I've never seen this error message before. Saw it yesterday as I was re-theming dasBlog for this blog o' mine (coming soon ... I'm almost done). I was working on adding some extenders from the Ajax Control Toolkit (if you not seen this - and I'd be surprised if you haven't - it's a collection of super-cool extenders for ASP.NET Ajax) and this fun little message came up.
Here's what I was doing ... I have a hierarchical list that I'm adding in the side menu. It'll have the typical menu header, but to conserve space, I'm using the Collapsible Panel Extender to allow certain child sections to be expanded and collapsed. I first tried to do this with Data Binding (the easy way out), but the whole TargetControlID thing didn't work too well in that scenario. I'm sure that, with enough contortions, I could make it work but that'd defeat the entire purpose. So ... rather than do that, I just added all of the controls in code. Tedious, but not very difficult. Then, when I ran this, I got the message above - "Operation could destabilize the runtime."
"Hmmm", I thought to myself, "why on earth would this destabilize the runtime." Well ... not quite like that ... there were some additional words in there that aren't really appropriate for this blog. It had already been a long, already frustrating day (for other reasons), my brain hurt and I was now pretty frustrated. If I had hair, I would have been pulling it out (a very good reason to shave your head, by the way). I tried to remove the lines that the stack trace was pointing to, only to continue to get the error.
And yet, there was a certain pride, I suppose. Must be doing something pretty hardcore to destabilize the runtime, eh?
Actually, that wasn't the case. Of course, it would have been quicker and less frustrating had I been more methodical and logical about debugging the problem rather than just commenting a line of code and then refreshing the page in IE. But it's funny the dumb things that one does (at times) when the frustration level goes over a certain point. Well, not really funny at the time.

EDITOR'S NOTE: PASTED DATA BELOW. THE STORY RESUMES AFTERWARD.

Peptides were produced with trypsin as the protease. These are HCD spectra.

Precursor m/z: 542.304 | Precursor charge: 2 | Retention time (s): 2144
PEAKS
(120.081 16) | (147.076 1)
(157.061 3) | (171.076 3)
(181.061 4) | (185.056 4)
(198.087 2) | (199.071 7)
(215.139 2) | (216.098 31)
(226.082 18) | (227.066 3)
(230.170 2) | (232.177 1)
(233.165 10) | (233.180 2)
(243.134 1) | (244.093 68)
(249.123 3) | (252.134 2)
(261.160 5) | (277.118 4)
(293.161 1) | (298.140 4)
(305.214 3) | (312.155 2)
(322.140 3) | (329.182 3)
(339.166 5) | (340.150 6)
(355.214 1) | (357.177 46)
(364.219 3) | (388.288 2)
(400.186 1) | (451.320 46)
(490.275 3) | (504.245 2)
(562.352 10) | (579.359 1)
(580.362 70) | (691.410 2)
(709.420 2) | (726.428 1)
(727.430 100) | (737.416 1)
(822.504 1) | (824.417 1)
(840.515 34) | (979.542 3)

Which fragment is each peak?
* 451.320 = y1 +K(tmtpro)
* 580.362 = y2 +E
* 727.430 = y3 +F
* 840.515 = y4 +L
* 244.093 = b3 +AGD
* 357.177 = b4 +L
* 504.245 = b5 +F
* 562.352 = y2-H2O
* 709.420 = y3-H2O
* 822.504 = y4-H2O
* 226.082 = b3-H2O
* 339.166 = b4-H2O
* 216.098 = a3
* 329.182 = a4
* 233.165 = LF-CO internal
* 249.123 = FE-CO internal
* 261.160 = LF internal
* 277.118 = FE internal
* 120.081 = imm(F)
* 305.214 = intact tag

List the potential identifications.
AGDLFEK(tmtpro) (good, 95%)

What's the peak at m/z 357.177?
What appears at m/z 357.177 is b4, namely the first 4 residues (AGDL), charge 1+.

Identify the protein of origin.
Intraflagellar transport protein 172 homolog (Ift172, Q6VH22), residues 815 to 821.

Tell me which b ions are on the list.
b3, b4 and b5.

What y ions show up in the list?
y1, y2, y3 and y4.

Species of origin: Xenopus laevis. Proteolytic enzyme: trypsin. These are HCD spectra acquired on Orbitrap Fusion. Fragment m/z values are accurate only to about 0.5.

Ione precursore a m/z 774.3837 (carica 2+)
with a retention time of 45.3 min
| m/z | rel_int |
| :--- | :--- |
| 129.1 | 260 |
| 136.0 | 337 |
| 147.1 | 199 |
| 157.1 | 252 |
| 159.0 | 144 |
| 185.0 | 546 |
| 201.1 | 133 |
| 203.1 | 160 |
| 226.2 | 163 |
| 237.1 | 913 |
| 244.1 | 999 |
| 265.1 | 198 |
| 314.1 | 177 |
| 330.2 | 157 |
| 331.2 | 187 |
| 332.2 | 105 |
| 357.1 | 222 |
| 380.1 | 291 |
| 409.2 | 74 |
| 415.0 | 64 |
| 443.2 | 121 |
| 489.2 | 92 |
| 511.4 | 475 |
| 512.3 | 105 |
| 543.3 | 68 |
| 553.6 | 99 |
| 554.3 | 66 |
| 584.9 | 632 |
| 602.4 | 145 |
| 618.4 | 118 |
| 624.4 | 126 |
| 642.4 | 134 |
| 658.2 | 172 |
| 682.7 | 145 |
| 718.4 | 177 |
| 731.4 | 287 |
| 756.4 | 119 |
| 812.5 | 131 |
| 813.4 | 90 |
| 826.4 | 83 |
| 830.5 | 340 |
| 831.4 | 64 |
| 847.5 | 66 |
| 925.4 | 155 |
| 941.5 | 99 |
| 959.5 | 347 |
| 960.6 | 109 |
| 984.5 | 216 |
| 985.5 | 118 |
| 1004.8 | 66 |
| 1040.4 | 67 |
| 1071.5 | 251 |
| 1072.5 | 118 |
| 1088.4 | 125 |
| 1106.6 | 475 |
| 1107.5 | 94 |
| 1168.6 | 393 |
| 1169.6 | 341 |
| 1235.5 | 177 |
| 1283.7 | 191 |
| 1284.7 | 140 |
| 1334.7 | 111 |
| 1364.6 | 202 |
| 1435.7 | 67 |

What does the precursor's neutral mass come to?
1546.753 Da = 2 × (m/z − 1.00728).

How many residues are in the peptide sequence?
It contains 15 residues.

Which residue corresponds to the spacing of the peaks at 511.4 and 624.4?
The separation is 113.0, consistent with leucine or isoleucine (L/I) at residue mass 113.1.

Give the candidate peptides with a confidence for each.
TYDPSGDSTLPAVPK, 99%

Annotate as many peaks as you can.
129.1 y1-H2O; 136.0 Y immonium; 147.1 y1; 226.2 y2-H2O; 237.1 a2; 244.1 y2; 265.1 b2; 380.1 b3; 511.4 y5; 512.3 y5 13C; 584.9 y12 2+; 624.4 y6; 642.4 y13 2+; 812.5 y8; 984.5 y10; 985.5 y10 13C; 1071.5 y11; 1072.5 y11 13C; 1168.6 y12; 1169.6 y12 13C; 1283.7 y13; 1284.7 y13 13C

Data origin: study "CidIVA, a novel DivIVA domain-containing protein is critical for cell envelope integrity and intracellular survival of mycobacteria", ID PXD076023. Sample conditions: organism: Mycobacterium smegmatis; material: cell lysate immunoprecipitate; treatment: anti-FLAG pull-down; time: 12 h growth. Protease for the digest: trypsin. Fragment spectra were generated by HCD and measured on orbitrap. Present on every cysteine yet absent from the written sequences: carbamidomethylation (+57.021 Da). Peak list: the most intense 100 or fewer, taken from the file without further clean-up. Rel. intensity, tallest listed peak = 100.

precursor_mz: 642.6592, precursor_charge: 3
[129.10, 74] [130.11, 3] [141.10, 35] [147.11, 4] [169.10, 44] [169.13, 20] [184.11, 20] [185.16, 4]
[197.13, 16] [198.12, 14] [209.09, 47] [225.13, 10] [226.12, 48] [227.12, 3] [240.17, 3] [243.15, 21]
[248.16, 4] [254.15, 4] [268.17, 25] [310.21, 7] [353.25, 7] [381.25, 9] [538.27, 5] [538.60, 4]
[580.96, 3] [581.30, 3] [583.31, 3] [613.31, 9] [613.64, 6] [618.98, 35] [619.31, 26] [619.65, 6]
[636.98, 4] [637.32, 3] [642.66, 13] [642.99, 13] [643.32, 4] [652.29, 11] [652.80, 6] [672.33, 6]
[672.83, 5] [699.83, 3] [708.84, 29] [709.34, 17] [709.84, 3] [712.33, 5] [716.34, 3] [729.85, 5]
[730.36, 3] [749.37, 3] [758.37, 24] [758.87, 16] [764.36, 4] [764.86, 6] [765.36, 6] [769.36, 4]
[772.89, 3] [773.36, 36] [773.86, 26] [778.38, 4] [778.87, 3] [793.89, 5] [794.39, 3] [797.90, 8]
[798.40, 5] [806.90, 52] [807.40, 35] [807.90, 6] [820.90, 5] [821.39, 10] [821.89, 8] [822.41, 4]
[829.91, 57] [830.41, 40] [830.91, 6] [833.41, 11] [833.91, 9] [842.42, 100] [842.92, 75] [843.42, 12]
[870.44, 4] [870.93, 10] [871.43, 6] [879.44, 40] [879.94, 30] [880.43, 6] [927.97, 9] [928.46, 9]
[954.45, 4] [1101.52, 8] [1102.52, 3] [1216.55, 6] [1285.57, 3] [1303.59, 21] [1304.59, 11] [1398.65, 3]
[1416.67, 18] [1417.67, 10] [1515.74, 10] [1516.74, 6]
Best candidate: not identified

When I finally did get methodical about it, I found that the error really wasn't at the line in the stack trace. Why the stack trace pointed to the wrong line is a mystery, but one that will, for the time being, remain so as I really don't care to figure out why - it doesn't matter anyway. When I finally went to debug mode (attaching the VS debugger), the error occurred as soon as it entered the function that was building the controls ... the stack trace in the ASP.NET error page was pointing to one of the lines in this method, several lines into the method. Even more interesting was the exception detail: "Make sure your application is not loading two conflicting versions of a class library." Huh? How on earth is this happening? And what library is being loaded more than once with a different version? These mysteries, unlike the stack trace issue, did matter and they mattered quite a bit.
Now, keep in mind that dasBlog was done with ASP.NET 2.0 and Framework 2.0. I had upgraded it to Framework 3.5.
I dug around in my web.config file trying to see what was going on ... but there was nothing in the references that pointed to the issue. Still curious, I fired up the Fusion Log Viewer to get a better idea of what libraries were being loaded.
It turned out that the Ajax Control Toolkit was, for some reason, trying to load the original version of ASP.NET Ajax. I'm not sure why ... I had the 3.5 version of the toolkit referenced ... but it was. And the Ajax library 3.5 was already loaded - it was referenced in my web.config file specifically by version. Hence the error.
Further digging around in the web.config, I found that many (well, almost all) of the web.config settings for ASP.NET Ajax library weren't in there. This, naturally, presented something of a problem. So I methodically added them in and presto! ... it all worked. It turns out that the critical setting was the assembly redirection for ASP.NET Ajax 1.x. It wasn't in there ... so the 1.x library wasn't being replaced with the 3.5 version.
One note: this was the version of the toolkit 3.0.11119.0, released in November '07. The current version of the toolkit is 3.0.20229. I've not upgraded to that yet (I will before it's released) so that may fix the issue. I did look in the source for 3.0.11119.0 and saw that it does reference the 3.5 version of Ajax ... so exactly what's going on, I don't know. Still, regardless of any of this, the assembly redirection element in the web.config really needs to be there anyway.